motion of the body’s centre, certainly the most basic starting point when one
attempts to quantify human motion, at least from a physicist’s point of view.
Trium Analysis Online and subsequently the SLC became partners of one of the
major post human genome projects: ”


” and ”


”, both multi-million euro integrated projects with the focus on
genome-wide cardiovascular diseases funded by the European Union. Trium’s
responsibility was the development of an IT platform to pool the clinical data
and link this Patient Information Management System ”PIMS” to the ”LIMS”, the
Laboratory Information Management System that is hosted at the Wellcome Trust
Sanger Institute in Cambridge, UK.

Sylvia Lawry Centre and the
Tetrahedron Model

The SLC had been stimulated to broaden its basis by trying to apply the
concepts which had proven to be the tetrahedron modeluseful in MS research to
other areas. As a next field of interest cardiovascular disease was chosen. The
overarching ”tetrahedron concept” was developed.

Advances in imaging technology, genetic / genomics and biosignal analysis
carry all the potential to improve clinical decision making. Our concept is to
evaluate the additional value of these areas to multivariate statistical models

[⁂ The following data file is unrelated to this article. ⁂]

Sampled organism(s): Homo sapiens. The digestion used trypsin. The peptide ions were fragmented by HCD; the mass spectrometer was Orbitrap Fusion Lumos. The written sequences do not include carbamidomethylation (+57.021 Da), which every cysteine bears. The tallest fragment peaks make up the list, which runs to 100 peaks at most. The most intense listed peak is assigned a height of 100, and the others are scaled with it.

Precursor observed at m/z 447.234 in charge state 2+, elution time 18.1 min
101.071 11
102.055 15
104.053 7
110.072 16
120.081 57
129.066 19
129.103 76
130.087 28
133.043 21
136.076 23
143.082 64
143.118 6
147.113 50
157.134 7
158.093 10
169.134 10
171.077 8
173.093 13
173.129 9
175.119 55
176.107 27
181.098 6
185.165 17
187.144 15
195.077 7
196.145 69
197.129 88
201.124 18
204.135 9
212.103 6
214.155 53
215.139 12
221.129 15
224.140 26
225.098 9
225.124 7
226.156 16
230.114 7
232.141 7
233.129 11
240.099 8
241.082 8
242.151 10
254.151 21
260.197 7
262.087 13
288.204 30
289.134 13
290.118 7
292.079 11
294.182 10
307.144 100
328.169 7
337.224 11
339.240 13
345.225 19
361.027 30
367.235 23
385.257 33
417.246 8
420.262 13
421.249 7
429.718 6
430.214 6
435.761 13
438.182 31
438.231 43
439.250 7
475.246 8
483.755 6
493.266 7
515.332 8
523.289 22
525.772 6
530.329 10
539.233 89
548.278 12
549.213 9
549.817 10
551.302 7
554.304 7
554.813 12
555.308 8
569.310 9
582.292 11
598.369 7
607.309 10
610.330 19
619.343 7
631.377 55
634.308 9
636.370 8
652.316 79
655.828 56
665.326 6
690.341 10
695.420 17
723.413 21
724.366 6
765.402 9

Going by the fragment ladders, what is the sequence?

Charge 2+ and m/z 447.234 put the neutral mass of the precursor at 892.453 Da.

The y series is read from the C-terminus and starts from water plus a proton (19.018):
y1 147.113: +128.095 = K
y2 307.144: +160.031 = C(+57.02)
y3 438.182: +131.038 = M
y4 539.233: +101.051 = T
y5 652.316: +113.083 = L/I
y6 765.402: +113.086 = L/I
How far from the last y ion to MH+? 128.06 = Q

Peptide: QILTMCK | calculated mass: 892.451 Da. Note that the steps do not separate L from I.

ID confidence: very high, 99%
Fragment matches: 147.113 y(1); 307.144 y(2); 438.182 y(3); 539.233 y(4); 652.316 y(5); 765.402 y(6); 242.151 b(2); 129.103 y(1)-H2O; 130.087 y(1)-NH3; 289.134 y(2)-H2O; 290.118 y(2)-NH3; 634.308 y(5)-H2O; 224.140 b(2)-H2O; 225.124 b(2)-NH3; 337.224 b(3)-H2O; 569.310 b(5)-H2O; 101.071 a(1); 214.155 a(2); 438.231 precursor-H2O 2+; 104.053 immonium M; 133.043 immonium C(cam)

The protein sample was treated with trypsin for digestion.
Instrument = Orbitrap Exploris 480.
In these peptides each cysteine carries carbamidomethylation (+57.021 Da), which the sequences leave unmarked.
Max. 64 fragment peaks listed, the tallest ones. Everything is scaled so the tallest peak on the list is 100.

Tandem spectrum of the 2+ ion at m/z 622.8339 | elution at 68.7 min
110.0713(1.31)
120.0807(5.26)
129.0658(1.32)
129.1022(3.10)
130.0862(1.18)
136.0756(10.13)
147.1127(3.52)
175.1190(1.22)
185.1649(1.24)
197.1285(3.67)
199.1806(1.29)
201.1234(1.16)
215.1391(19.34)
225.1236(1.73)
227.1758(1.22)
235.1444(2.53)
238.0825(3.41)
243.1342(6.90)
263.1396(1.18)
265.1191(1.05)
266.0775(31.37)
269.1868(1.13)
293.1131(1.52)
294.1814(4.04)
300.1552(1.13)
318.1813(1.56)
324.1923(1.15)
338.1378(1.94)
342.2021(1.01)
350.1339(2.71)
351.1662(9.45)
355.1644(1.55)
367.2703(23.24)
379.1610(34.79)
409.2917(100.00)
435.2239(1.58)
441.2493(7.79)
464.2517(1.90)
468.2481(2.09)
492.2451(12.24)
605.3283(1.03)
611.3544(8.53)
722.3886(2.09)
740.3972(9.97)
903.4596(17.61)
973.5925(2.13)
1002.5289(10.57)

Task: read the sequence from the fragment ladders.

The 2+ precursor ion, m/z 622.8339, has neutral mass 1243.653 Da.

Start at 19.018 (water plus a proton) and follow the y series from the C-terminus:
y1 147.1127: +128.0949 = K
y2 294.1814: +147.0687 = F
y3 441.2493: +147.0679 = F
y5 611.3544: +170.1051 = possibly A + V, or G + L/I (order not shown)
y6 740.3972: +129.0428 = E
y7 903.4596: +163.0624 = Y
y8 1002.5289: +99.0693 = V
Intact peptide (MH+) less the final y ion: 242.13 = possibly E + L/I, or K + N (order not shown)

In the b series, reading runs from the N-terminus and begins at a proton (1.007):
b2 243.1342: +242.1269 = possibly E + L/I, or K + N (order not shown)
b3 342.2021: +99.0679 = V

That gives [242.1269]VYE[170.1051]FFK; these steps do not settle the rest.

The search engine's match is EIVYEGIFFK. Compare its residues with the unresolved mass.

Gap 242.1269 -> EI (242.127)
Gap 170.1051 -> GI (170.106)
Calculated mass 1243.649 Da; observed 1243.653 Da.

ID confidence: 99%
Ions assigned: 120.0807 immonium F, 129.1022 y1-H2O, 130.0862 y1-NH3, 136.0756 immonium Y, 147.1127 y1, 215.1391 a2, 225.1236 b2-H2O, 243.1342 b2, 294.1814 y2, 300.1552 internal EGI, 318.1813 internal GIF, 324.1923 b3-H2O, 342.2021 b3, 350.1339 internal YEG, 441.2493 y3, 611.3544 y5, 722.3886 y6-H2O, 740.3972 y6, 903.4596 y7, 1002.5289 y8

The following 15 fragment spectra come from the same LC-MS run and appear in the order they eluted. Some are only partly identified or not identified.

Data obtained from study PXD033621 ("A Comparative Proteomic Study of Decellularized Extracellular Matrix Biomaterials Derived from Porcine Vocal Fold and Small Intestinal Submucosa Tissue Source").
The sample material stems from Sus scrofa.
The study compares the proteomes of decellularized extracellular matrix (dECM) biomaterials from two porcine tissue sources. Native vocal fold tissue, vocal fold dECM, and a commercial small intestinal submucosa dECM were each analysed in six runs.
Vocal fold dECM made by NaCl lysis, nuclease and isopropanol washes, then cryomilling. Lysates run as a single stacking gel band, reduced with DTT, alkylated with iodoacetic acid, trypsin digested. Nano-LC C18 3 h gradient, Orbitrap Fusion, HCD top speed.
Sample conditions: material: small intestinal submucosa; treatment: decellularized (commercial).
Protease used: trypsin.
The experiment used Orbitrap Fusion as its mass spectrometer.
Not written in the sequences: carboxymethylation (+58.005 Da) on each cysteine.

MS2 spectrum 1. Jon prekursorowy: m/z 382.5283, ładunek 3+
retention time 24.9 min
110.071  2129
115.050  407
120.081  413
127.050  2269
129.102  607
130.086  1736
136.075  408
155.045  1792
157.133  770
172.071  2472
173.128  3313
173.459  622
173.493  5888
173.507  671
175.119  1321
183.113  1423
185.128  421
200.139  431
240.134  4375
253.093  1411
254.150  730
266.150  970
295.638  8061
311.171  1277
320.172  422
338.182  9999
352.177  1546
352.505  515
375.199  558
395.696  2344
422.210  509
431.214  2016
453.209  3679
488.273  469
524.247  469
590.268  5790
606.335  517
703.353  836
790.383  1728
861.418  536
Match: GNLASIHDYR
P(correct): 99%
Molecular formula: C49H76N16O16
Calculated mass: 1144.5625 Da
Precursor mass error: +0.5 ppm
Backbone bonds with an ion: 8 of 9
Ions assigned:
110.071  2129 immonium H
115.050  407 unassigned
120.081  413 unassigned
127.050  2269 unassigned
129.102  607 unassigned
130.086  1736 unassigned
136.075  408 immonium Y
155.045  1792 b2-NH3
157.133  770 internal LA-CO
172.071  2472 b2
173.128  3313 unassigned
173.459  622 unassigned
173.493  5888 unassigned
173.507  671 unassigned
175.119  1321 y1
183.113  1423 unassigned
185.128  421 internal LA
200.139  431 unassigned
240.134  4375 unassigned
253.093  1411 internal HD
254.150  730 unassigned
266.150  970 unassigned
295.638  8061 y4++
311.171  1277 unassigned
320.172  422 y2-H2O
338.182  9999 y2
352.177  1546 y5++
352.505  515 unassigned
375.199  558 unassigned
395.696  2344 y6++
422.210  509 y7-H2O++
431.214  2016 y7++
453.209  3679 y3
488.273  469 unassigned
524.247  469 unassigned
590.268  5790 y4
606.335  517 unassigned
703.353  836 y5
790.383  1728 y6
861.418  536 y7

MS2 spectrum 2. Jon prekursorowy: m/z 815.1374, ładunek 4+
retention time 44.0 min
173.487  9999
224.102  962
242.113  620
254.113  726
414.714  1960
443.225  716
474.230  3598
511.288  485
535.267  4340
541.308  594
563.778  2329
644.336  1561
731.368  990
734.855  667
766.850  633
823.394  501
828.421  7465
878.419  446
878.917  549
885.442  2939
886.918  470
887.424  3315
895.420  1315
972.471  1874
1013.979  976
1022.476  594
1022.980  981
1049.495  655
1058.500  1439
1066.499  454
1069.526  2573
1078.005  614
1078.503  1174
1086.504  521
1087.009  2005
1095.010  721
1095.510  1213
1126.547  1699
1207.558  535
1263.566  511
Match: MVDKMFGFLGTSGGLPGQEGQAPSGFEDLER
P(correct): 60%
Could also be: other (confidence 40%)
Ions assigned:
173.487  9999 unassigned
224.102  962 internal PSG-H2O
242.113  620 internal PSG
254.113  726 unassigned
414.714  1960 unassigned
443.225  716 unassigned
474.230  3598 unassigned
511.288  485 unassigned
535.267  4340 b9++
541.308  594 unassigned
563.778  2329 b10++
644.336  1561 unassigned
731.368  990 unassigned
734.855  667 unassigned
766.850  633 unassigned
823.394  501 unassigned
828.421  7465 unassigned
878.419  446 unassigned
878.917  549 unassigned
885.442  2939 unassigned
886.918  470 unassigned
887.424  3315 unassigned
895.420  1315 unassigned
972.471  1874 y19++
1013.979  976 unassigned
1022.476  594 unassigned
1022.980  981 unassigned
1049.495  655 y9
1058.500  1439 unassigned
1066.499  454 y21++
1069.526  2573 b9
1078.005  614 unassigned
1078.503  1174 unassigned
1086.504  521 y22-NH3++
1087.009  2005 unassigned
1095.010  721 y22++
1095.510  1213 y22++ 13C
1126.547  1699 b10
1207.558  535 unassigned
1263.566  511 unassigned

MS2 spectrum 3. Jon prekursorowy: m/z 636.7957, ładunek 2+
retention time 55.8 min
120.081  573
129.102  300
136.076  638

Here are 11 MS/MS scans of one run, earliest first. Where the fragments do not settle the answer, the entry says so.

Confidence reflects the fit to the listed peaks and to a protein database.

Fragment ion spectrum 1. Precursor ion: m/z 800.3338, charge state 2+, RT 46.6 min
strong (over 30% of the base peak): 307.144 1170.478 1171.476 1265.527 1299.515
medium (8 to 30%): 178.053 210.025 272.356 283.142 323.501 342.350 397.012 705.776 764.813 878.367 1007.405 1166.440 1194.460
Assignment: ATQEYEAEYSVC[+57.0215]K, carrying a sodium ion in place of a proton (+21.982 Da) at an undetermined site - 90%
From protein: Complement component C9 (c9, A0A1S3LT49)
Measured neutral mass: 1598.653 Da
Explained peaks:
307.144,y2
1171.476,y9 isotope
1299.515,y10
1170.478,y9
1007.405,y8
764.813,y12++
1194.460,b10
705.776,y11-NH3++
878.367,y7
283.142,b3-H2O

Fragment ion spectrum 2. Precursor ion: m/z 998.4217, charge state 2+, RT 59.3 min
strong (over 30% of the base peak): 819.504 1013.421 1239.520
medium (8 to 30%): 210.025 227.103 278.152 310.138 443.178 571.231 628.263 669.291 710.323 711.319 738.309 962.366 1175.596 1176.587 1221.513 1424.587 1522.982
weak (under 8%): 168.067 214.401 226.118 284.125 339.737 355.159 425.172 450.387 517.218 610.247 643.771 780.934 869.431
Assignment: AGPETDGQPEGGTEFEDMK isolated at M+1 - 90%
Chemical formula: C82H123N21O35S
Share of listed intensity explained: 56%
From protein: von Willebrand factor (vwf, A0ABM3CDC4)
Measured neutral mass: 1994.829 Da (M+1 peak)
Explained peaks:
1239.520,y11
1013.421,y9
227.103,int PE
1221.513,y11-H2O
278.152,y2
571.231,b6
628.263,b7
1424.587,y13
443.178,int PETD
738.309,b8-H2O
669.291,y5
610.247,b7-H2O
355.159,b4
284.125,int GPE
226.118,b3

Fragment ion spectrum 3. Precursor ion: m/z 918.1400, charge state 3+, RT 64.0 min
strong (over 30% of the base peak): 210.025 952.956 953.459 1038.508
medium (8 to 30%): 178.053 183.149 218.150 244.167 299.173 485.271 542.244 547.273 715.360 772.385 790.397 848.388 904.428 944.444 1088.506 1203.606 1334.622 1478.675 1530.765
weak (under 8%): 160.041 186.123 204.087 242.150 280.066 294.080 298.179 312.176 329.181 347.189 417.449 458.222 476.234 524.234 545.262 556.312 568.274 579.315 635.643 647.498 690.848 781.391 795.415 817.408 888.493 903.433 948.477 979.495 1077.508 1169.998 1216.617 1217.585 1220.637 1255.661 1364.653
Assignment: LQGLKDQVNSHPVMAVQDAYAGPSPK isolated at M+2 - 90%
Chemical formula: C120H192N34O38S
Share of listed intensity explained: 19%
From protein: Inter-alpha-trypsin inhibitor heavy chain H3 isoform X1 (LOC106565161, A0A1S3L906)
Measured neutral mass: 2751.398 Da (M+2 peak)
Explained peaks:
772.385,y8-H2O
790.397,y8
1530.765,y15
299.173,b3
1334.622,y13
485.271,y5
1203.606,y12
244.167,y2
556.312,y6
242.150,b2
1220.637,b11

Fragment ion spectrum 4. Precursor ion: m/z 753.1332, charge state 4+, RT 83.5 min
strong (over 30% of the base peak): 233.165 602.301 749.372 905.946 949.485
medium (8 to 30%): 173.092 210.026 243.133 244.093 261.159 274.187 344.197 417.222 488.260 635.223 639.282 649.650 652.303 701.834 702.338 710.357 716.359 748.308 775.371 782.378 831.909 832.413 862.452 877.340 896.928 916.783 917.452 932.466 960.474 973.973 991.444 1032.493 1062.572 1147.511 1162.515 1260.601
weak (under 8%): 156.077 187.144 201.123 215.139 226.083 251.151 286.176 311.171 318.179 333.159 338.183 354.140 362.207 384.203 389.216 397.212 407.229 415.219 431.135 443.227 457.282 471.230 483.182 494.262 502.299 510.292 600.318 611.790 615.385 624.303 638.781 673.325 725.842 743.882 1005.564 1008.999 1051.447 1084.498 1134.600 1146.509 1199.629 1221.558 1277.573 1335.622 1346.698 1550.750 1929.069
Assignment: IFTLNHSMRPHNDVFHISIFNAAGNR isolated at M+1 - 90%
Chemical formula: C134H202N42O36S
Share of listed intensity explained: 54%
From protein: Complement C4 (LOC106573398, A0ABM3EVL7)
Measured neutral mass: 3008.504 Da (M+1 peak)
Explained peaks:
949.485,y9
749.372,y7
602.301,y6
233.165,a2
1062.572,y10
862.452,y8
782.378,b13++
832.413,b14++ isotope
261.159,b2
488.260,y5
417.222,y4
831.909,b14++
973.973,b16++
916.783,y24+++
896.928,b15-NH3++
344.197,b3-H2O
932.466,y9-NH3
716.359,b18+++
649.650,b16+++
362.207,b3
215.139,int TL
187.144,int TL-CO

based on classical clinical variables that describe the phenotype of a speci

c disease -
Typically it is difficult to validate an improvement of classical prediction
models. The most promising candidates with a broader spectrum of possible
applications seem to be those biosignals that are related to human motion (3D
accelerometry). In contrast to the Human Genome Project and its successors,
where even basic concepts such as ”genes” are becoming more and more vague and
are still far away from the original stretch goal to develop individualised therapies,
the Human Motion Projects deals with entities that are inherently meaningful
for human health: human motion always matters, whereas speci

c genes and
MRI images don’t necessarily. In many diseases physical activity plays a dual
role as a meaningful outcome measure and treatment option. The tetrahedron
concept can be transferred to a number of diseases.

The Human Motion Institute -
one step further towards the

Human Motion Project

The research team is rapidly broadening their capability to pursue their
new mission in MS and an increasing number of other diseases: ”evidence-based
decision support tools for better clinical choices”.

The SLC has an excellent track record of successful implementations of
public private partnerships, to serve as a productive host for international
collaborative research, to develop evidence-based decision support tools and to
deal with the complexities of maintaining scientific independence while
encouraging their entrepreneurial development.
The human motion project is a natural development and extension based on the
results of systematic patient-based meta-analyses in the field of MS.

Recent and future activities towards the Human
Motion Project

(as of August 2008)